The Natural Observer #2

As I check the pages of Facebook and Flickr for nature photographers that are either serious amateurs, part-time professionals or full-time pros, I am happy to say that it is pretty much a 50/50 split between women and men. I believe more of the serious amateurs are women than men.  This is the first time I could ever say that.  My pole is of course totally unscientific.  It seems like the ladies are getting close to a 50/50 split in that semi pro category.  By semi , I mean a website, and attempting in your spare time to get your images into publications, or to sell some prints.  When it comes to full-time pros the men have an edge.  When it comes to the biggest names among full timers, men rule the roost.  Why in heaven’s name does this always have to be?

First let’s immediately put aside the idea that men may be better photographers.  That is nonsense.  One only has to look at what’s out there, to know that. What about “women are just not big and strong enough”?  This is silly.  I have been outpaced and out lifted by women who are smaller than me.  Some of the actual answers are obvious.  No matter how hard we try, we men simply cannot have babies.  As long as there are going to be new babies, that will slow down the number of women who can put aside the time required to rise to the top, and then stay there. When you are a full-time nature photographer, you have to at times, travel alone and work in the field alone.  If you wait for company every time you shoot, you will make very few pictures.  You ladies have some obvious and very legitimate fears when it comes to going it alone.   I do know women who have made those trips alone, and they are extremely vigilant in the caution they exercise.  They are always looking for people who seem as though they could be of help in an emergency.  A cell phone with a GPS feature should be close by.  Buying road insurance from AAA, is a good idea. Even then make sure you understand how to change a tire, and cable jump a battery.  As a man who has traveled alone for much of my adult life, I have at times been frightened by both people and circumstances.  Everything has always turned out okay, but my fears were logical, so I can imagine the worries a woman would have.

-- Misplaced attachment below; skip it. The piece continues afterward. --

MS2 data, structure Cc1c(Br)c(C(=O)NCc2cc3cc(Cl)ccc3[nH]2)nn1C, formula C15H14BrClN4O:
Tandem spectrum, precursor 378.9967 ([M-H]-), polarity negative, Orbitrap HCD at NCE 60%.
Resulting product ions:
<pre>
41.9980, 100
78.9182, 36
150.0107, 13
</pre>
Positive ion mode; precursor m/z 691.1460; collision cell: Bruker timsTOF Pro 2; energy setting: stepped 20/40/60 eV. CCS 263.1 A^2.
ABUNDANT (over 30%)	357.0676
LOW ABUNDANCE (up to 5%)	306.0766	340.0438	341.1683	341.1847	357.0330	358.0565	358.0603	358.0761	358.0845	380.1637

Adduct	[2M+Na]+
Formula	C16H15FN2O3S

For those of you who are or have been married, does (did) your husband always seem to have a hobby or business that was more important than you?  Those things weren’t actually more important than you but most men do have something in their live’s that they live and breathe for.  Golf, softball leagues, pool, fishing, hunting, cars, nature photography,  making money. There is always something.  They make that passion just (well almost) as important as the people in their life. You also need to put nature photography on the same level with the people in your life.  That may seem counter-intuitive to what should be important, but trust me, that is what successful men do.  Nature photography has to be just as important (so to speak) as your man and your kids.  I know what you are thinking.  Obviously one of the secrets for females to becoming a super stars in nature photography is to have a very good man in your life.  You need the same kind of freedom that those men super stars enjoy.  It ain’t easy but it can be done.

Everything I’ve written above comes from a lifetime of observation, much of it concerning women I know personally.   It seems so sad to see so many women photographers get right to the point of major success, only to get married and let it go. Nature photography needs you and I am rooting for you.

A couple of my female photographer  “friends” on Facebook are beginning to reach that super star status and deserve a look.

Cheyenne Rouse is a southwest U.S. photographer who is not totally a nature photographer but is extremely talented and ambitious.  She leans a bit too heavily on HDR imagery for me personally, but she is well worth watching or taking a workshop with.  A true rising star.  It is worth looking at both her gallery and blog.

Her gallery site…

Her Blog…

Marie Claude Orosquette is a wildlife photographer, with much of her work coming from Africa.  I think she is much better known in Europe than the U.S. but she will soon be known everywhere.  Her site is in French, but it is worth your time.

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2 Responses to The Natural Observer #2

  1. ron says:

    I liked your words, my friend and I agree. If I might add……there are many nature photographer couples who work together. So another option is to teach hubby to enjoy your passion. In the case of husband and wife teams, and several come to mind, Husband is more of a documentary photographer and Wife is more of an artistic photographer. Both work. I think this stems drom the difference in the make up of men and women. So ladies, when you become better than your hubby…..Make sure he can handle it. 8>) The main thing is to get out and shoot.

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